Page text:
Our mission is to support the geospatial education, research, and innovation needs of students, forest industry, and natural resource partners in Maine.

This is accomplished through graduate research projects, many course offerings, stakeholder-supported projects, a seminar series, and technical workshops.  We also engage in numerous activities with our regional and local non-profit partners.


Why is Geospatial Analysis Important?

Sustainability and profitably managing forest lands requires that forest managers monitor and predict changes in a wide variety of factors across forested landscapes over long periods of time. In the past two decades, significant advances in Global Positioning Systems (GPS), Geographic Information Systems (GIS), and methods of geospatial analysis have revolutionized forest management, and will continue to do so well into the future. Geospatial technology has become a new “cornerstone” for forestry professionals to provide and protect a wide array of forest resources on private and public lands around the world. As a result, all forest resource students must develop state-of-the-art skills in geospatial analysis.

Geospatial Education and Research at the SFR

To ensure that students at UMaine’s School of Forest Resources (SFR) have advanced skills in geospatial analysis, it is vital that they have access to the latest facilities and training. The Barbara Wheatland Geospatial Analysis Laboratory in Nutting Hall provides a center of excellence for geospatial analysis for undergraduate education, and for graduate student and faculty research. The Wheatland Lab serves as a centerpiece for delivering the forest resources curriculum in geospatial skills to SFR students, as well as training other students in the natural sciences across the campus. The lab is also intended to advance the geospatial skills of forestry professionals through continuing education programs.

Wheatland Lab Features

The Wheatland Laboratory is a convertible lab that can be configured as one large lab with 24 workstations, or as two labs with 12 workstations each by lowering the motorized Skyfold wall.



  • 40 Geospatial workstations with dual monitors
  • 3 Geospatial teaching stations with dual monitors
  • 4 65″ HD flat screen displays
  • LED room lighting
  • 24-hour access using computerized keycards


  • ArcGIS Pro
  • GlobalMapper
  • QGIS
  • Agisoft Metashape
  • LMS
  • Remsoft spatial planning
  • Roadedge
  • PathFinder Office
  • SAS
  • Systat
  • SigmaPlot
  • R & RStudio
  • AdobePro
  • MS Office


Wheatland Lab Design

The interior was designed in close collaboration with Deb Dall Designs of Stillwater, ME. A natural color pallet is joined with ergonomic furnishings and the latest computer technology to create a comfortable and stimulating atmosphere for learning. The function of the Wheatland Lab is emphasized on the walls using artistic photos of Maine forest landscapes and geospatial images, similar to those that are produced by students in the lab. The aspen stand wall mural and routed wooden sign in the hallway identify the Wheatland Lab as a special place in Nutting Hall.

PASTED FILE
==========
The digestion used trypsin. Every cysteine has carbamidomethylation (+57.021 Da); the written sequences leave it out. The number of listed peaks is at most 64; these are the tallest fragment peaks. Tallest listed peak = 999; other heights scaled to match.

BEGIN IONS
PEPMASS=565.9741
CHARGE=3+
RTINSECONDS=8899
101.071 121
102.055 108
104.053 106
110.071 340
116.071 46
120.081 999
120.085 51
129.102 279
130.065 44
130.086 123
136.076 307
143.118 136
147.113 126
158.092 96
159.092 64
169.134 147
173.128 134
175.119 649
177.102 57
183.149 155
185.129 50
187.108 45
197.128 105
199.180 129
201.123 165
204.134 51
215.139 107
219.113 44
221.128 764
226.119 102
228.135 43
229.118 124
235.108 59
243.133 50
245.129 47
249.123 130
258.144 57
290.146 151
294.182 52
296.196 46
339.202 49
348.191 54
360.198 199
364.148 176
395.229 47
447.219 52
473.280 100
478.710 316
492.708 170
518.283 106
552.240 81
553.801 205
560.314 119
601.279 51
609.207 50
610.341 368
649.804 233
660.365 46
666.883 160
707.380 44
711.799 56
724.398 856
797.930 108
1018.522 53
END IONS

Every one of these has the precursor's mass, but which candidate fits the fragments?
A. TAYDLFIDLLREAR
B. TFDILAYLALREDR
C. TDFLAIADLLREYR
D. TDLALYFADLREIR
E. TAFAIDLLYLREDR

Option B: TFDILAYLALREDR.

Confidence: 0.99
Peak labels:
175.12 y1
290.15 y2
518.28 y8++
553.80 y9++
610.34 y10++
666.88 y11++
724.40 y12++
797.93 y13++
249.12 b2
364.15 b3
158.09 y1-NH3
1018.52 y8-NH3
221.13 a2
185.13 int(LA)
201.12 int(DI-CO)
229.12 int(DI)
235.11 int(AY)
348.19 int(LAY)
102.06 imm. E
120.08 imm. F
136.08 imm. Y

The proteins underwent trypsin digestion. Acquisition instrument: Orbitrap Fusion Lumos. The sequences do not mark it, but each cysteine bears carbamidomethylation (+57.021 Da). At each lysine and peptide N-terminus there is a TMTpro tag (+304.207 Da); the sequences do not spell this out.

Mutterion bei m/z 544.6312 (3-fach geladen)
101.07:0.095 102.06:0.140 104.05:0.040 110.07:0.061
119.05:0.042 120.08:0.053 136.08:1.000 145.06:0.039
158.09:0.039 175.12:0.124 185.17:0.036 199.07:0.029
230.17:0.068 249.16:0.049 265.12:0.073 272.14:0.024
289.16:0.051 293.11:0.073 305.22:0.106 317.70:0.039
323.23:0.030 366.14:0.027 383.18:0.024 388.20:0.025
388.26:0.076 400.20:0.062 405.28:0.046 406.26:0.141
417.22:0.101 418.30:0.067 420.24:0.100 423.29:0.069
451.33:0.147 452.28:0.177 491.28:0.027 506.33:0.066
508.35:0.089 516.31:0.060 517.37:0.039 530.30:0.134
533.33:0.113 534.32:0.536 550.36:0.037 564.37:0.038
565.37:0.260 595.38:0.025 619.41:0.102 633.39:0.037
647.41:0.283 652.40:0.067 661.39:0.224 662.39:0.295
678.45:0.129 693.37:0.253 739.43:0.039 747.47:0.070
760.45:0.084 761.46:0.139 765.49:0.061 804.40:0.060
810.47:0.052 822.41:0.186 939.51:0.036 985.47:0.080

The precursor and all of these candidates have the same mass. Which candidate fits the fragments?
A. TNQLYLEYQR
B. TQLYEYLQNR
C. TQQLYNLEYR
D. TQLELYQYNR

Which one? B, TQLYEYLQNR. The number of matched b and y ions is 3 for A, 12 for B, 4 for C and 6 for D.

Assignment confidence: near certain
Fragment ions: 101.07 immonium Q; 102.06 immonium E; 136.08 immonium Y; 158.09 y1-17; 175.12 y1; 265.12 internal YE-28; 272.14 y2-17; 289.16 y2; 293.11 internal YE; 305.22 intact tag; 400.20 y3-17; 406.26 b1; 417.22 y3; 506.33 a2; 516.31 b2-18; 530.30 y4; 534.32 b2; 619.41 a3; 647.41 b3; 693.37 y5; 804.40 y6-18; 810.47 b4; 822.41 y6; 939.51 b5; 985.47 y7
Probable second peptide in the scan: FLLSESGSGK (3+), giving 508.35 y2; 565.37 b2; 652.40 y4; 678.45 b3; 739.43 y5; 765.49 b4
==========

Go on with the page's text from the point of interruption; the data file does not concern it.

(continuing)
About Barbara (Bee) Wheatland

Bee Wheatland was born in Topsfield, MA. She attended Radcliffe College at Harvard University and graduated magna cum laude in economics in 1951. After college, Bee pursued a 50-year career that began as an assistant in the engineering department at the Massachusetts Institute of Technology and culminated at the New England Journal of Medicine where she helped select and edit articles about discoveries and advancements in the medical field. Although Bee spent much of her life in Massachusetts, her heart was always in Maine where she built a home in Sargentville with a view of the water. She raced sailboats, hiked the trails of Mt. Desert Island, and was an organic gardener before the concept existed.

Bee was keenly interested in anything connected with the Maine woods. As a member of the Pingree family she developed an early passion and dedication to the sustainable management of her family’s working forests. She became involved with forestry ventures that included a state-of-the-art sawmill, maple syrup production, and the development of “green” certified forestry practices in the Maine forest. She advanced these efforts through her participation in the Maine TREE Foundation and the Maine Tree Farm program. Bee believed that all small woodland owners in Maine should have access to well-trained, licensed, professional foresters like those produced by UMaine’s forestry program.

Wheatland Lab Endowment

Upon Bee’s death at the age of 80, her estate established the Maine Timberlands Charitable Trust (MTCT) to provide funds for charitable, scientific, literary, or educational purposes. Bee’s hope was that the Trust be used to promote the development of forestry or timberland technology, that the results be available to the public, and that the activities support the working forests of Maine. Bee felt that it was vital for the people of Maine to forever enjoy the aesthetic, environmental, and economic values of the forest.

The MTCT generously endowed the Barbara Wheatland Geospatial Analysis Laboratory in January 2012. In addition to her desire that all Maine woodland owners have access to the best forestry professionals, Bee was fascinated by computer technology in her later life. Therefore, the Wheatland Lab nicely combines two of Bee’s passions. Thanks to Bee’s generosity, generations of UMaine’s forest resources students will go on to advance the sustainable management of forestland in Maine and around the world.